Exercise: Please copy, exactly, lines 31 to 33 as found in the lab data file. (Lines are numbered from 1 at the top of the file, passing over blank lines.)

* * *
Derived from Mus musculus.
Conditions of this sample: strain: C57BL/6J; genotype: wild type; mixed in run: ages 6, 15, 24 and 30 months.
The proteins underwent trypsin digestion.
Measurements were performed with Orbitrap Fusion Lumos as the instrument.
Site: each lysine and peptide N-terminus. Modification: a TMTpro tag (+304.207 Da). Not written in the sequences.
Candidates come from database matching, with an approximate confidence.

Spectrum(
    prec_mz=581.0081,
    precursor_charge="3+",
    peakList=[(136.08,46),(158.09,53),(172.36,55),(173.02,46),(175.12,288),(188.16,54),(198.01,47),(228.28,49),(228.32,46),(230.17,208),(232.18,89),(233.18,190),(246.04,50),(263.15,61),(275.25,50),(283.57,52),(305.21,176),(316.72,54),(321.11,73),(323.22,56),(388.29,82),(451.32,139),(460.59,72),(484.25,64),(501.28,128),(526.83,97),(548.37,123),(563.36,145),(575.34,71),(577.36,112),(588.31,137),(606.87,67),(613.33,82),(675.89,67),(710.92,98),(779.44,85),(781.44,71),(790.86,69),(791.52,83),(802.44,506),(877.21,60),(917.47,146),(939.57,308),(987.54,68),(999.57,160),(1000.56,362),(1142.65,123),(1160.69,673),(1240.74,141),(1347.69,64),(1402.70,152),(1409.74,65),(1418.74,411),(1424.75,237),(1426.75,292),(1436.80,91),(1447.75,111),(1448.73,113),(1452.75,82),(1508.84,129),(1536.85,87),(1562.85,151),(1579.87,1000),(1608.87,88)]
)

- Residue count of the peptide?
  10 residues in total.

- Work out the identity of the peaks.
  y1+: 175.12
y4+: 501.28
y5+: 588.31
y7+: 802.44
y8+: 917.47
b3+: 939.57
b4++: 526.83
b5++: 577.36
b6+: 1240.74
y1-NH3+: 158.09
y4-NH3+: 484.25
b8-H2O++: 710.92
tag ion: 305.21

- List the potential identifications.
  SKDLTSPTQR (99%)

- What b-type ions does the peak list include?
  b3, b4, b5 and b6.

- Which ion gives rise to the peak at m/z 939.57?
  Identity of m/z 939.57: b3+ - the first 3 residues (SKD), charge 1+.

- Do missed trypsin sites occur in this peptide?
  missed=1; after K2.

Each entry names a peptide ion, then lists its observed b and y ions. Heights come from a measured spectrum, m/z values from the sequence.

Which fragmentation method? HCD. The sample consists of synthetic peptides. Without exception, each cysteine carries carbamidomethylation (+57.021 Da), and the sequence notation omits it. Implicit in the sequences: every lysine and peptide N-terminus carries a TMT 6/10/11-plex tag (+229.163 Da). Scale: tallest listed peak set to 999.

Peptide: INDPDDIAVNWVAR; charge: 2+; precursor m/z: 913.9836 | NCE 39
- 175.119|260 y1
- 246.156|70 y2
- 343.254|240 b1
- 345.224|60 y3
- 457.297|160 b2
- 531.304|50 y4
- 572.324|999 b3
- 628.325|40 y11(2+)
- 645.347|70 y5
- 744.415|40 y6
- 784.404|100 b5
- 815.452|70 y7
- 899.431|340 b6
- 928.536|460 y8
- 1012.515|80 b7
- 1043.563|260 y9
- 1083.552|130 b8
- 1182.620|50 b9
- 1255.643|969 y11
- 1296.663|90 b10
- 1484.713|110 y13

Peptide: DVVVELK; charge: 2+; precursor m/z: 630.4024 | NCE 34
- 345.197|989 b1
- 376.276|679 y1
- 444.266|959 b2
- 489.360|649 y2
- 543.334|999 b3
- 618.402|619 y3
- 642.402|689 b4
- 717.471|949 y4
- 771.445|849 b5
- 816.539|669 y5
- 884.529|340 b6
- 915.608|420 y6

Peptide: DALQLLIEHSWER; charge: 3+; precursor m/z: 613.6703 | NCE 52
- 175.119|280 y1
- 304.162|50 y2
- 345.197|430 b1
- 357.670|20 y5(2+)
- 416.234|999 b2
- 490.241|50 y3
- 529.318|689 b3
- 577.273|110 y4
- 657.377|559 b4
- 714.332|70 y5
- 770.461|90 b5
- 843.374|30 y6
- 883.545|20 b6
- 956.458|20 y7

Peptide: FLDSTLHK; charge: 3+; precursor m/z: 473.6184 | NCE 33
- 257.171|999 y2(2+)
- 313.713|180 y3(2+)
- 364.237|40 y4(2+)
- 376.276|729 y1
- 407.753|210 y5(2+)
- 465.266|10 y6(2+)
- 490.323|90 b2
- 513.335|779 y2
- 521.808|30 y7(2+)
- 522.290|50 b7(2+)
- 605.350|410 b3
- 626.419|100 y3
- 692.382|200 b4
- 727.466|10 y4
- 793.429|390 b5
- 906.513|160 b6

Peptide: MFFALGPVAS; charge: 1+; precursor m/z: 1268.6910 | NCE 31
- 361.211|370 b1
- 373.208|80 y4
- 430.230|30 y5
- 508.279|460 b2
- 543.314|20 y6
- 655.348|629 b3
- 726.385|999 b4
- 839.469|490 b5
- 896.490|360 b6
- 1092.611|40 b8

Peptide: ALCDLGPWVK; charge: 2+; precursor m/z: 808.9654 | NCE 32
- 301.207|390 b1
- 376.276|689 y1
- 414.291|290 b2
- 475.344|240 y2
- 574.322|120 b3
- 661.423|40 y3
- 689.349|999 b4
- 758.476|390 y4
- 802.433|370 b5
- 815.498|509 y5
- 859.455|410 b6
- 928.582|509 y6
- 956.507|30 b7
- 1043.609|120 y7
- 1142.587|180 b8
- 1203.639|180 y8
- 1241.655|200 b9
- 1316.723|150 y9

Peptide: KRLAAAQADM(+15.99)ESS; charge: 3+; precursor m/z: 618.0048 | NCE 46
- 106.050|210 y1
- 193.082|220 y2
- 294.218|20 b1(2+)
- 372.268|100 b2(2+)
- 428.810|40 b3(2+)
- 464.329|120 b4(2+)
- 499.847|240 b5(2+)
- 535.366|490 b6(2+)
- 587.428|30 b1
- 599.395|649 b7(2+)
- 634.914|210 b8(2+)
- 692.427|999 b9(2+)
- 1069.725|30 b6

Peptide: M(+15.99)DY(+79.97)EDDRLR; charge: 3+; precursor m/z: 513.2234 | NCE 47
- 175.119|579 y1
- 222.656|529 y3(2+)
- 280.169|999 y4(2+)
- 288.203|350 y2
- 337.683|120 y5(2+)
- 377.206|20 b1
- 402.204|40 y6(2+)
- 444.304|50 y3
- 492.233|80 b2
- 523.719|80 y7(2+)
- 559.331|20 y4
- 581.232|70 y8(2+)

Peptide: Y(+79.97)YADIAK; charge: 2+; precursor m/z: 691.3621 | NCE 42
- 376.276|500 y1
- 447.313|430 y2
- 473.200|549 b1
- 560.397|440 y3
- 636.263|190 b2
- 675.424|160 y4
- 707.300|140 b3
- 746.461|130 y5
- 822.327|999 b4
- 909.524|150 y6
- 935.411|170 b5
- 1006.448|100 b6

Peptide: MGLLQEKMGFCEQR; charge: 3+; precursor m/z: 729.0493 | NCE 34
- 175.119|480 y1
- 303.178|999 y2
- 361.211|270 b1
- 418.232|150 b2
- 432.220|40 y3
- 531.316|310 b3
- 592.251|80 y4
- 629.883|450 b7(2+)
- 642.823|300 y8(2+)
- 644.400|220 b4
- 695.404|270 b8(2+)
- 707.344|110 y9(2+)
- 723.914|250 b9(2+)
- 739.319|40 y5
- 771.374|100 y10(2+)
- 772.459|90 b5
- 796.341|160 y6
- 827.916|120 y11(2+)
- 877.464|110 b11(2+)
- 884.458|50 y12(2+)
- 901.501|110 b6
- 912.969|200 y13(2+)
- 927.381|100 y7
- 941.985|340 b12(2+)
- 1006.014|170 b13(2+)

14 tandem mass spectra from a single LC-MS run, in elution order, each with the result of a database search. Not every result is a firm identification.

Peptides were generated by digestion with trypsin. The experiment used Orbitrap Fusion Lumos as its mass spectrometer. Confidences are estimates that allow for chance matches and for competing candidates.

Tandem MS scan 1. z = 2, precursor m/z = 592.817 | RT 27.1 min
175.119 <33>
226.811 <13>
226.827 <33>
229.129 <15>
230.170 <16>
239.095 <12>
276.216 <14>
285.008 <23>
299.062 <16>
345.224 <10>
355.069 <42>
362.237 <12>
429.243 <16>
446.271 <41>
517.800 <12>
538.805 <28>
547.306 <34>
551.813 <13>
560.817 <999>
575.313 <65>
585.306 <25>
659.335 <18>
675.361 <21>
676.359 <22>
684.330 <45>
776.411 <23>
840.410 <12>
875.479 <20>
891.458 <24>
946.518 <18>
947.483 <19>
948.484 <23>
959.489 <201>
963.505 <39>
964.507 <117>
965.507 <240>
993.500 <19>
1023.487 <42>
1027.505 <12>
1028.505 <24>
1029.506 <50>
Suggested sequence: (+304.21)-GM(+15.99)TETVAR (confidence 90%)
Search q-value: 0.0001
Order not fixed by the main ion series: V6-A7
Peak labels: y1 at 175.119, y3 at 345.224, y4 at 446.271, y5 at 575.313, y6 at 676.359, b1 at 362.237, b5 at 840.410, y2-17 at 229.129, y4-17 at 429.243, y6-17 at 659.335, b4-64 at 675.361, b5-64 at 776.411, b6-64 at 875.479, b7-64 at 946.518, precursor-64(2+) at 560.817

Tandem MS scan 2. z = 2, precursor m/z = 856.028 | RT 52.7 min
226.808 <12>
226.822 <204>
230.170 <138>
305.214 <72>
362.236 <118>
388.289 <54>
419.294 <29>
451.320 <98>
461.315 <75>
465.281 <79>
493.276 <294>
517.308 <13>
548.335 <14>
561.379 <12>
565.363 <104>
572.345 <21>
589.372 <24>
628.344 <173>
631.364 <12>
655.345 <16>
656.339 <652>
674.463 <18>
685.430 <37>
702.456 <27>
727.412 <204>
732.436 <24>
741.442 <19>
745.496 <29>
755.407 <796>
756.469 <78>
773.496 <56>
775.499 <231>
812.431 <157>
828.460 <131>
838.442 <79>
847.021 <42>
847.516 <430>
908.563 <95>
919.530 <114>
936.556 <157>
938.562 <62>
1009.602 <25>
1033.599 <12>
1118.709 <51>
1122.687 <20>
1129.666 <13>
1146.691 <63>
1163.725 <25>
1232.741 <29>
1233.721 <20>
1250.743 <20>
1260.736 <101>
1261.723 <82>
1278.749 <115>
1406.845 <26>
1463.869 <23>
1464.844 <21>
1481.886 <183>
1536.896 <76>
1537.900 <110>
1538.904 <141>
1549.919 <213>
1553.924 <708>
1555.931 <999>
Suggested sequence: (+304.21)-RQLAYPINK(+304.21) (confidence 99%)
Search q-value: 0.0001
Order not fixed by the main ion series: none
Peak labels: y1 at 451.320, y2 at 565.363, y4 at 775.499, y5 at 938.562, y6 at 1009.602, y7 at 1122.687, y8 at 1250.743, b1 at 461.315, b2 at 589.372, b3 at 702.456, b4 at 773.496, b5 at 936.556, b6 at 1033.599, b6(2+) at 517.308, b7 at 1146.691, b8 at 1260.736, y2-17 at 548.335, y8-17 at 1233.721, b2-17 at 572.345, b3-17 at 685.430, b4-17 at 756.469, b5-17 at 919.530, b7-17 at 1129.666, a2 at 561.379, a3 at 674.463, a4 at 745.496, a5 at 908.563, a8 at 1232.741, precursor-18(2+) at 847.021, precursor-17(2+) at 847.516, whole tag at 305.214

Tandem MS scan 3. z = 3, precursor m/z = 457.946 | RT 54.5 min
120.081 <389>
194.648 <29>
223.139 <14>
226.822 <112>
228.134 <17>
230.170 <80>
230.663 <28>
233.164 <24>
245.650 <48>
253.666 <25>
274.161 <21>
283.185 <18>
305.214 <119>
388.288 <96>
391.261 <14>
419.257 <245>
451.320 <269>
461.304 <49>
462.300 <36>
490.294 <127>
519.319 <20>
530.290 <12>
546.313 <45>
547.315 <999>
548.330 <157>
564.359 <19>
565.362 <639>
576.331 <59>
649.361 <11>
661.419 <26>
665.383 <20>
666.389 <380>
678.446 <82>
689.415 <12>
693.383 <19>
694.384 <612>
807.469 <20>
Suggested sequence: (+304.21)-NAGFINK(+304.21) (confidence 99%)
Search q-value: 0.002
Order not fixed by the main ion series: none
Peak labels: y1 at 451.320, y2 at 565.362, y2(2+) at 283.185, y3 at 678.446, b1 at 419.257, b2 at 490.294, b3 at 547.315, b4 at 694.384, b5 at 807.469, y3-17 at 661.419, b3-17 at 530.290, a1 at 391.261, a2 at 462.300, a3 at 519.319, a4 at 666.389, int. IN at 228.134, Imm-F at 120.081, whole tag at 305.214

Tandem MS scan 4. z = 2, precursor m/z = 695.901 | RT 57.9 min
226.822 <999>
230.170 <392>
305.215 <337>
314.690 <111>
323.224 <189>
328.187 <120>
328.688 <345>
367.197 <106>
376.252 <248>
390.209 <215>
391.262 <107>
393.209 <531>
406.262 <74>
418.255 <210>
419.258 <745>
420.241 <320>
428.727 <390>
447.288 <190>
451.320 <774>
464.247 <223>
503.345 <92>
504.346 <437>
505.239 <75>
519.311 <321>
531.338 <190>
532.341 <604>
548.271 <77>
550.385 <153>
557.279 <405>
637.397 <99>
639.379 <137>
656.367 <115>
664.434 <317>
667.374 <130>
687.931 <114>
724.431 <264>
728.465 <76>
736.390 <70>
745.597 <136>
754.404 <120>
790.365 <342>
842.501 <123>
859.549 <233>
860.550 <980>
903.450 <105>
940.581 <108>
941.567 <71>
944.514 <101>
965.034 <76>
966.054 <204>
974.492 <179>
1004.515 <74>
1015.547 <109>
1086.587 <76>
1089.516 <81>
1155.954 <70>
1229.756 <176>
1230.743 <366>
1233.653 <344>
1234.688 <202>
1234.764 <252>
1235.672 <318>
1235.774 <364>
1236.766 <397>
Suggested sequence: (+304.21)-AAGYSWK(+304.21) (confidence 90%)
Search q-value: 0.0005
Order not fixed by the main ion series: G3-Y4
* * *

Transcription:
  b3, b4, b5 and b6.

- Which ion gives rise to the peak at m/z 939.57?
  Identity of m/z 939.57: b3+ - the first 3 residues (SKD), charge 1+.